Colorado District 1: Who’s running against long-standing incumbent Diana DeGette?

Kevin J. Beaty/Denverite
A voter fills out her ballot outside of her home in Denver’s Five Points neighborhood, June 4, 2019.

Updated 5/10/2022

The longest-serving member of the Colorado Delegation, Democrat Diana DeGette has been representing the Denver area in Congress since 1997. She’s faced primary challenges in recent years, the last one in 2018, from more progressive candidates. DeGette beat back those challenges, as well as Republican opponents, in the general election to maintain her seat.

Redistricting didn’t change the district much. It’s still focused on Denver and leans heavily Democratic, with a +57 advantage based on the average of eight past elections. It’s the only district where the number of voters who belong to one of the major parties, in this case the Democrats, surpasses unaffiliated. It’s because of this strong lean that some challengers have argued  CO-01 can and should elect someone more progressive than DeGette.

DeGette has been an ally to current House Speaker Nancy Pelosi. She was appointed as one of the impeachment managers for former President Trump’s second impeachment and presided over the House during debate for his first impeachment

The Democrats

Diana DeGette: A former lawyer and state lawmaker, DeGette is seeking her 14th term in Congress. She currently sits on the House Natural Resources Committee and the powerful Energy and Commerce Committee, where she chairs the Oversight and Investigations subcommittee.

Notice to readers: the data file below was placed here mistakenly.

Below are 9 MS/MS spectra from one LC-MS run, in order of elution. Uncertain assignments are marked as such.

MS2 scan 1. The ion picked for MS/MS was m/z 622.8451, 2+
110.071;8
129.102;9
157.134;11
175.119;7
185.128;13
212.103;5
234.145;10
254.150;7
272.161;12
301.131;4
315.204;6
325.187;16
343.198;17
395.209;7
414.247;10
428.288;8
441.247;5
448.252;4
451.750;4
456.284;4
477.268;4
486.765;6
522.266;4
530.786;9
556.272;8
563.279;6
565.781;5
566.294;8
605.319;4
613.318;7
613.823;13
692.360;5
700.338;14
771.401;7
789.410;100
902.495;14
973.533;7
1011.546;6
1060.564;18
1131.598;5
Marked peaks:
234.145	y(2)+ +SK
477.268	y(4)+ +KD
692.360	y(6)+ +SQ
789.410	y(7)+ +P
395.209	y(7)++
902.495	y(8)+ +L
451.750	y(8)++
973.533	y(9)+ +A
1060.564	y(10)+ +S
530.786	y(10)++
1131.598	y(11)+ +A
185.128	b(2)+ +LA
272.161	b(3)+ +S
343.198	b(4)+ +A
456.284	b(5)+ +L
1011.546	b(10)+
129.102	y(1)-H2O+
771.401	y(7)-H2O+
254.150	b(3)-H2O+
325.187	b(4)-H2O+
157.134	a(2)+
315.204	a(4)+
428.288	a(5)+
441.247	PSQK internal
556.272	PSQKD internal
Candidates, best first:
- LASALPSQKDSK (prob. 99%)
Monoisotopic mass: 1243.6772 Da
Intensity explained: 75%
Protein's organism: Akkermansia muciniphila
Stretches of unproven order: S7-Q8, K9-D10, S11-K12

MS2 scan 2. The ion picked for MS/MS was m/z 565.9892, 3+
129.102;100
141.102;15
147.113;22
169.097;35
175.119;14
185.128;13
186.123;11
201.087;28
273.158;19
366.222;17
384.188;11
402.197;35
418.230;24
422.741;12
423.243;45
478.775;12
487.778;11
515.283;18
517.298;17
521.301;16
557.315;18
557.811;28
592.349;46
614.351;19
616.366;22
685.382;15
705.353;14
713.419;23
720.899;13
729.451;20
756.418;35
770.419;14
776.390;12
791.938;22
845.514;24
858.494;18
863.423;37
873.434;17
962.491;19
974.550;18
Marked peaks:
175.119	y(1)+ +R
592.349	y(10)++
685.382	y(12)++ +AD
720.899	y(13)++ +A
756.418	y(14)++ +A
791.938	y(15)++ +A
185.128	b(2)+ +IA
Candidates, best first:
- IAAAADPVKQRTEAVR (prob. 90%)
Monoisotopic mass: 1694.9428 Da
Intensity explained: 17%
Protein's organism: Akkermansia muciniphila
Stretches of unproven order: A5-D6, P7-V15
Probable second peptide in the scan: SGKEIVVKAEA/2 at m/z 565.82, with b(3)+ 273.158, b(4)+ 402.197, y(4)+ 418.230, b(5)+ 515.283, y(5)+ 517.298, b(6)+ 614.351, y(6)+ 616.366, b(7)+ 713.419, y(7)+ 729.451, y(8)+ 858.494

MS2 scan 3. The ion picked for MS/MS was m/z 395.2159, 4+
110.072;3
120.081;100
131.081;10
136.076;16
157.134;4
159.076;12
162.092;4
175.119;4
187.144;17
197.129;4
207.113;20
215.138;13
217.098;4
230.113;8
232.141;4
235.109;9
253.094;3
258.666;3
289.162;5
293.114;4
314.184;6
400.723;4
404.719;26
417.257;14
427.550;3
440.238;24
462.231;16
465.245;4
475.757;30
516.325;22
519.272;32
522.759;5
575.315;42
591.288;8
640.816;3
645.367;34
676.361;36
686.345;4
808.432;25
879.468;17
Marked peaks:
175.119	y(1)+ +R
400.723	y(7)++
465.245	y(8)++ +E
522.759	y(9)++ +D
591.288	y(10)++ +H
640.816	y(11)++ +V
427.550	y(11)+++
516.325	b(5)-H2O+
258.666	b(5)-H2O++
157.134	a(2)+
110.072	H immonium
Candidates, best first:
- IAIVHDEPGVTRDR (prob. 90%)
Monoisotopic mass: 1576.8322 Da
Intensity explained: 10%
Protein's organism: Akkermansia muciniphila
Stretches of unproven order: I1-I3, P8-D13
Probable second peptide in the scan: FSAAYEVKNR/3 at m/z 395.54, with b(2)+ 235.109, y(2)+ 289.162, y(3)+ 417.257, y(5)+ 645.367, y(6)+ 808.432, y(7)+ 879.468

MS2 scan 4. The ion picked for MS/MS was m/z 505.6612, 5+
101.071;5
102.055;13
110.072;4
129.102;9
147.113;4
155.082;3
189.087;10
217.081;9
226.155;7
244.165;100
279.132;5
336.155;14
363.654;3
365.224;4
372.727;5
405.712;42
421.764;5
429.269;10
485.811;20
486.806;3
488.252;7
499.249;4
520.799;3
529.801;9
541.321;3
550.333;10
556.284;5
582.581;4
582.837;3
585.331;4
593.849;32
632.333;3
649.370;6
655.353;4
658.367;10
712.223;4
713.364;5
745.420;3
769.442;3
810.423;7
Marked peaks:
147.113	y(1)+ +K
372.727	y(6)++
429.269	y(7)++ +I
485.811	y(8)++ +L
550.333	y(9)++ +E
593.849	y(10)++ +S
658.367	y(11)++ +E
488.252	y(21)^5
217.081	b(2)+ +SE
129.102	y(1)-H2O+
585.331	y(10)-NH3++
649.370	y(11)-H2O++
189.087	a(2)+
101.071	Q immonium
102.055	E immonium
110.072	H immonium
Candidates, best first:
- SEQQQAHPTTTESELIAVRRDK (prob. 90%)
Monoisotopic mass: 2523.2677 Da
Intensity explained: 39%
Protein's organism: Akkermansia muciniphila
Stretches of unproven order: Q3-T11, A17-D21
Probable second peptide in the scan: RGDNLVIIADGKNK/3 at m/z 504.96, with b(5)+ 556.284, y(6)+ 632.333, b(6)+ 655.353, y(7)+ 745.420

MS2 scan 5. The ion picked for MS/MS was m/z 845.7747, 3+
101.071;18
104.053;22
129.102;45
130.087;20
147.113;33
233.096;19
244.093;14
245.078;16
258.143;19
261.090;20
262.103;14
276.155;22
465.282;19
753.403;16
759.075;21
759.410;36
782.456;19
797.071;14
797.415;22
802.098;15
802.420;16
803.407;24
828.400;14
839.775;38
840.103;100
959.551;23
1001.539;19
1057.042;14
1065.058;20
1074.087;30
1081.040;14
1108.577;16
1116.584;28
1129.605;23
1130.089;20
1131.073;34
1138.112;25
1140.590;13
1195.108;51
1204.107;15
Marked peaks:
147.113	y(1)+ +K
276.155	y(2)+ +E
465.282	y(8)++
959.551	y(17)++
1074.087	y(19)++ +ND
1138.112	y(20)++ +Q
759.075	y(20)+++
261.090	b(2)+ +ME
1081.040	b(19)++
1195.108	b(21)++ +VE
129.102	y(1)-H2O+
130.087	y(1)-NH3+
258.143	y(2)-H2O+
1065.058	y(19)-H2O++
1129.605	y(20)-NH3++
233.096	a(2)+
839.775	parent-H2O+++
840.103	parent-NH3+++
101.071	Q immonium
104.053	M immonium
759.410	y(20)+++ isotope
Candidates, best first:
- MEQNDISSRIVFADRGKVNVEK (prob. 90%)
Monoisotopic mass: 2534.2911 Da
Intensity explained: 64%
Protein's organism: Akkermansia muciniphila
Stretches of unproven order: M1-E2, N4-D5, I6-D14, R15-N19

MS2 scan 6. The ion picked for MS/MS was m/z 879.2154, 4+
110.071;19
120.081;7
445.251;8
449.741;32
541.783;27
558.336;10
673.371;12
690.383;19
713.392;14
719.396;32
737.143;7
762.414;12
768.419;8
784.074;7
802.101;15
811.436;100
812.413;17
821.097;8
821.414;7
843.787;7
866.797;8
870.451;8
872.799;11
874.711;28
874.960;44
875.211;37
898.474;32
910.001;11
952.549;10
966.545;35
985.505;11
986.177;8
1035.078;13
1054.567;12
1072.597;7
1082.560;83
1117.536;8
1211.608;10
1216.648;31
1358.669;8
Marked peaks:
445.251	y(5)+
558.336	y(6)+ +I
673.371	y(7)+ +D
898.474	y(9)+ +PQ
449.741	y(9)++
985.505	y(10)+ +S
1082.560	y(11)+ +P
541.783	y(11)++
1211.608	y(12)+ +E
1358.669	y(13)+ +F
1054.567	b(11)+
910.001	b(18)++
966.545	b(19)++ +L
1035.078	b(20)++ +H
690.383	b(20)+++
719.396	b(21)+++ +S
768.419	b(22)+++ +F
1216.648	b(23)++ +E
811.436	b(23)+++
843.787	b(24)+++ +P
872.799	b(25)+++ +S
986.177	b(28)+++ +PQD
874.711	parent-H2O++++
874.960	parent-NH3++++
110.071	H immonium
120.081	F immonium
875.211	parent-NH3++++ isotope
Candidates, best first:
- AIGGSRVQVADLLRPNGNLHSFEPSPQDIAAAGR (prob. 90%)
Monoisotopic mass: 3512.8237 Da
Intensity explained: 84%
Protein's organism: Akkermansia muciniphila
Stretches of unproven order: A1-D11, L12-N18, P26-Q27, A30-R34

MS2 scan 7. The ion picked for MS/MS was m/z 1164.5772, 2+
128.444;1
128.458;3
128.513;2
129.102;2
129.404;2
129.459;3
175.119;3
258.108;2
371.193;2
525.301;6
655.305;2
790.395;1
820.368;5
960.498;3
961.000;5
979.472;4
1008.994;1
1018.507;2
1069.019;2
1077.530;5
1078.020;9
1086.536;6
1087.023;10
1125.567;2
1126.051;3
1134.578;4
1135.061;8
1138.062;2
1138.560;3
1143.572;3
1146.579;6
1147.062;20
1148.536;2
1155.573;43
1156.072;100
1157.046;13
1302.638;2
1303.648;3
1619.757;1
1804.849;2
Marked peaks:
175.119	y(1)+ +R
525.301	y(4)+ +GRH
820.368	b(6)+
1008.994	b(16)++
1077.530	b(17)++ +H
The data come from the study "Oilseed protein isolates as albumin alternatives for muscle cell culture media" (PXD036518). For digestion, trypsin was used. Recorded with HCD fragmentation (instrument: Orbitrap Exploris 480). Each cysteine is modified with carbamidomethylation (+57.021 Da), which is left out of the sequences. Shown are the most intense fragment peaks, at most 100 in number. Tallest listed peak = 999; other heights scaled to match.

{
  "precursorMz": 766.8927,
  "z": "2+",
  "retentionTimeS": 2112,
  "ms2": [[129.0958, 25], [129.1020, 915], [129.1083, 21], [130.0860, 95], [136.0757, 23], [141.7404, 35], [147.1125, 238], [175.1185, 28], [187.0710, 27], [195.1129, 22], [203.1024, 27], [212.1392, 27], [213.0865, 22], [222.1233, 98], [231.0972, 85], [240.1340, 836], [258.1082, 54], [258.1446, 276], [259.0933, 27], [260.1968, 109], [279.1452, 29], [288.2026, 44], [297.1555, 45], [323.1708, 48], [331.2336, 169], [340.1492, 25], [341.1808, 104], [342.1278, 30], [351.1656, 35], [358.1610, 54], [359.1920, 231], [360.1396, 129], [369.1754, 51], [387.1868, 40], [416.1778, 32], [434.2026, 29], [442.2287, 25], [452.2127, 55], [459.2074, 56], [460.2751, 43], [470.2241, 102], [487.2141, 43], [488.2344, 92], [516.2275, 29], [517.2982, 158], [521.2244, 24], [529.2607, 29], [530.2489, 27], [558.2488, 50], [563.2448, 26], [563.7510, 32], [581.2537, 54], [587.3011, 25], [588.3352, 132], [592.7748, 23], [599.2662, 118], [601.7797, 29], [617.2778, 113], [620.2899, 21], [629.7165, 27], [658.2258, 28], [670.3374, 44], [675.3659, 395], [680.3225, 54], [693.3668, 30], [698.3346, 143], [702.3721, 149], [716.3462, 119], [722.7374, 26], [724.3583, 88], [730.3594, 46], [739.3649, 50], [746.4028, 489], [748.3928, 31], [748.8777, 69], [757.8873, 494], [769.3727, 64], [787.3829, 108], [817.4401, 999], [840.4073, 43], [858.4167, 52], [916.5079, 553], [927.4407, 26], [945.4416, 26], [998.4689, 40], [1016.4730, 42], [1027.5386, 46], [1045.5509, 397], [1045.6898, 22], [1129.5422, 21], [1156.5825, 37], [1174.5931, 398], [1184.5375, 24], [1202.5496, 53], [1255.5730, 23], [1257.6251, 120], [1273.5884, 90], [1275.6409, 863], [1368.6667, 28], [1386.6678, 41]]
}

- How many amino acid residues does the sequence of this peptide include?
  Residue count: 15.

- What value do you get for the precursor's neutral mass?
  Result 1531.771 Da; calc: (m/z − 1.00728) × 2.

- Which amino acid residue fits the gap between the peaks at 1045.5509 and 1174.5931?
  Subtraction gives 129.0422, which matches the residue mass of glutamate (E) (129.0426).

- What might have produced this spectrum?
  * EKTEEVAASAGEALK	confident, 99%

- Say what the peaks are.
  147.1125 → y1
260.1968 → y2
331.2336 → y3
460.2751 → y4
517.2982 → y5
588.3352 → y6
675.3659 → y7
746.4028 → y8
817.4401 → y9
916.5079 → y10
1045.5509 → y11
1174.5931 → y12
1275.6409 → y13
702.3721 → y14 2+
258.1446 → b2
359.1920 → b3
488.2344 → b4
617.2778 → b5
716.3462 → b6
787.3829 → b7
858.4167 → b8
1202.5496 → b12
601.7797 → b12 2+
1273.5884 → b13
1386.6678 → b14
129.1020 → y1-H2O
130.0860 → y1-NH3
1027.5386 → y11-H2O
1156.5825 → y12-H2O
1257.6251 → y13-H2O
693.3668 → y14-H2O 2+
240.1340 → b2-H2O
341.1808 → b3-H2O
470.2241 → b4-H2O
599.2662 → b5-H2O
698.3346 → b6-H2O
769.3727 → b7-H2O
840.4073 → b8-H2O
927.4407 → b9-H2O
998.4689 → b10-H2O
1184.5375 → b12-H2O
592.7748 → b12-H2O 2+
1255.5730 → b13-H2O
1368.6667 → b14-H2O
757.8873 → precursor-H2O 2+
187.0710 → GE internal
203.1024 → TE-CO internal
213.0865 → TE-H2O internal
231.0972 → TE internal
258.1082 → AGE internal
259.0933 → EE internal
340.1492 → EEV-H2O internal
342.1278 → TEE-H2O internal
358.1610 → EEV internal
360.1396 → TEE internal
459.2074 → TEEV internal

From this perch, she’s held hearings on everything from the pandemic to insulin pricing, vaping and ransomware attacks. She’s also co-chair of the Congressional Pro-Choice Caucus. Of the 15 bills DeGette has introduced thus far this Congress, many have focused on health and environmental issues. She was also able to direct millions in appropriations dollars for projects for Denver this Congress. DeGette qualified for the ballot at the district assembly.

Neal Walia: Walia describes himself as a grassroots, progressive candidate. The son of immigrants from India, he said he’s running “to be a champion for our most vulnerable communities” and that Denver needs “a new generation of leadership.” Walia previously worked for the National Governors Association and Gov. John Hickenlooper’s Office of Community Partnerships. The issues he has highlighted on his campaign website are a green economy, including decarbonization and canceling student debt, housing and healthcare, including Medicare for all. Walia has qualified for the ballot through the petition process.

Editor's Note: An update to this page incorrectly stated that Walia had failed to make the ballot through the assembly process. He has instead submitted petitions to qualify.

The Republicans

Jennifer Qualteri: In April, Denver Republicans nominated Qualteri to face the uphill task of running in a district with the strongest Democratic advantage in the state. According to her LinkedIn page, Qualteri is an accountant employed by the state and has been active in the CO-1 Republican Party for more than a decade. Her campaign website is sparse on biographic details and issues, saying she has been “part of this community for many years” and knows “the value of being connected.” As of May 10, the site includes two blog posts: one focused on false claims of election fraud, an issue she has tweeted about too, and the other criticizing DeGette for working to increase federal protections on public lands outside of the district while not being more active on local development issues. As an alternative, Qualteri writes she would push for some mid-to-high elevation federal lands be returned to Indigenous tribes,  and raising money by taxing “landowners with deep pockets and many properties.”

See who's running in the other Colorado Congressional district races: